The stress caused by the pandemic has affected everyone differently, but for Brian Harris it can be particularly stressful. He suffers from Crohn’s disease, an inflammatory bowel disease that can worsen under stress. The exercise was a lifeline for Mr. Harris, who is 48 years old. When his gym was temporarily closed in March and he could not meet his personal trainer, her husband Paul Willaflor joined him.

Mr. Villoughlore, 36 years old, received personal training and in the early days of the pandemic developed an education that a couple could follow together. I have to be creative, he said. We had no weight, but we had a water sprinkler that resisted with its upper body. Harris says if he feels depressed, Willaflor urges him to find time to train.

Mr. Harris works in business development, mergers and acquisitions for a financial services firm in San Antonio, and Mr. Villaflor has played an important role in her husband’s stress management over the years. Since I was 28 years old, I’ve worked an average of 70 to 80 hours, says Harris. And 6 to 8 p.m. is the norm if I have to do business across the finish line.

For years he had the rhythm of his work set. I didn’t concentrate on eating well or practicing, and I suffered the consequences, he said. Mr. Harris, who was diagnosed with Crohn’s disease at the age of 17, had three or four major episodes a year. As an adult, he was hospitalized at least once a year. I knew something had to change, he said.

In 2015, shortly after his meeting with Mr. Willaflor, he consulted a doctor who advised Mr. Harris to review his diet. Mr. Villoughlore, who worked in retail, left his job to stay home full-time and do everything from cooking to working with Mr. Harris’ chief of staff to make sure the employees’ lunches were healthy. At first it seemed we needed a village to keep him healthy, Willaflor jokes. His diet was quite strict – no herbs, no heavy dairy products, no roughness.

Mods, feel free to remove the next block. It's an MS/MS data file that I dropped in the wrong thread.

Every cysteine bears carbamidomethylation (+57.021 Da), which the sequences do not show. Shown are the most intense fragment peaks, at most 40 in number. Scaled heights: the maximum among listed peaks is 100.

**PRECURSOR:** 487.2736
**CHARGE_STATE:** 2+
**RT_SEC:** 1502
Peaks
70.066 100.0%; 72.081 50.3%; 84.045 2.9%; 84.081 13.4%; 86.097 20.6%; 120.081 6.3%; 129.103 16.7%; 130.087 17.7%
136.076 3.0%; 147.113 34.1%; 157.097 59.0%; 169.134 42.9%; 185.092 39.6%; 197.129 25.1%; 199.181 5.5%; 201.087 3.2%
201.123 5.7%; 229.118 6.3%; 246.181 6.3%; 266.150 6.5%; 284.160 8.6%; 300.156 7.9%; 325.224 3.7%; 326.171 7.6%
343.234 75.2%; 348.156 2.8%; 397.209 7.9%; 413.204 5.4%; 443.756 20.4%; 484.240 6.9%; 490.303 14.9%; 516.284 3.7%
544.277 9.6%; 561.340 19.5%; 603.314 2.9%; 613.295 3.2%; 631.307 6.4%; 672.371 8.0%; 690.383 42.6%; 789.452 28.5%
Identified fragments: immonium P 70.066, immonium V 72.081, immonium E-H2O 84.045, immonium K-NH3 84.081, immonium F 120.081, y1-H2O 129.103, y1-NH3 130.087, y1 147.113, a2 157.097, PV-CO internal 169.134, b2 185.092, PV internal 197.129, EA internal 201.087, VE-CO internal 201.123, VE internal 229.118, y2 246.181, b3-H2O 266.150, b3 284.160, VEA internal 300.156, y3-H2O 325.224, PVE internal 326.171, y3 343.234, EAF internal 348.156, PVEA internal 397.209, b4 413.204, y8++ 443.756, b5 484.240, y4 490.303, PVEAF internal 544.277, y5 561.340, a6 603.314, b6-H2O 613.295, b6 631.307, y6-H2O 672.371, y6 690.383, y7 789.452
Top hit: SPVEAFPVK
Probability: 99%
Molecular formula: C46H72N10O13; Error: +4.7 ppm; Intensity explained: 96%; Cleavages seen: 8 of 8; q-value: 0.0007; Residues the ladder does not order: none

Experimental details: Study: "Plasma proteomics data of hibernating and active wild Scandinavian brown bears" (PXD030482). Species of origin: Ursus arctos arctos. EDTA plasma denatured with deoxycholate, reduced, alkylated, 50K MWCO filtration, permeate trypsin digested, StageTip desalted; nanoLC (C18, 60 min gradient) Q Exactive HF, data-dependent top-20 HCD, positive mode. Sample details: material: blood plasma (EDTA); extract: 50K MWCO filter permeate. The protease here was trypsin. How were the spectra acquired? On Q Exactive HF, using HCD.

Mr. Harris has also opted for a fitness regime with an indoor workout at 4:30 a.m., five days a week. The dedication was worth it: He says he hasn’t had an epidemic since 2015. Annual tests showed that he had gained muscle mass. He was able to maintain his physical condition during the pandemic. This year the doctor told her that her body age, the measure of how old you are based on your health and physical condition, is 28 years.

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Training

Despite the fact that Harris has been working from home since March, he follows his early bird training program. Her alarm goes off at 3:30 at night. At 4:15 am he lies down on a yoga mat and follows the different procedures of the Down Dog appendix. He then does an hour of strength training, spending days on each of the main muscle groups such as the legs or chest. The couple bought a platoon in July and Mr. Harris is a fan of the company’s 20-minute activities.

He pays attention to the runway, which he usually overlooks when he is in a hurry to work. Yoga and stretching have a great influence on the way my body feels, he said. I thought the big knots were normal, but now I realize that recovery is just as important as training.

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Mr. Harris, on the left, and her husband Paul Willaflor played tennis during the pandemic.

When Mr. Harris couldn’t see his coach, Mr. Willaflor developed a workout that used his rowing handle to create resistance during shoulder lifts, shoulder presses, tricep stretch, bicep stretch and isolated back movements. He uses the chair to train in various ways, including bending over the Bulgarian knees, lifting and puncturing them. These two men did push-ups with their hands on the seat, clinging to the core to prevent the seat from slipping. At the end of May Messrs Harris and Villaflore resumed their training with their personal trainer.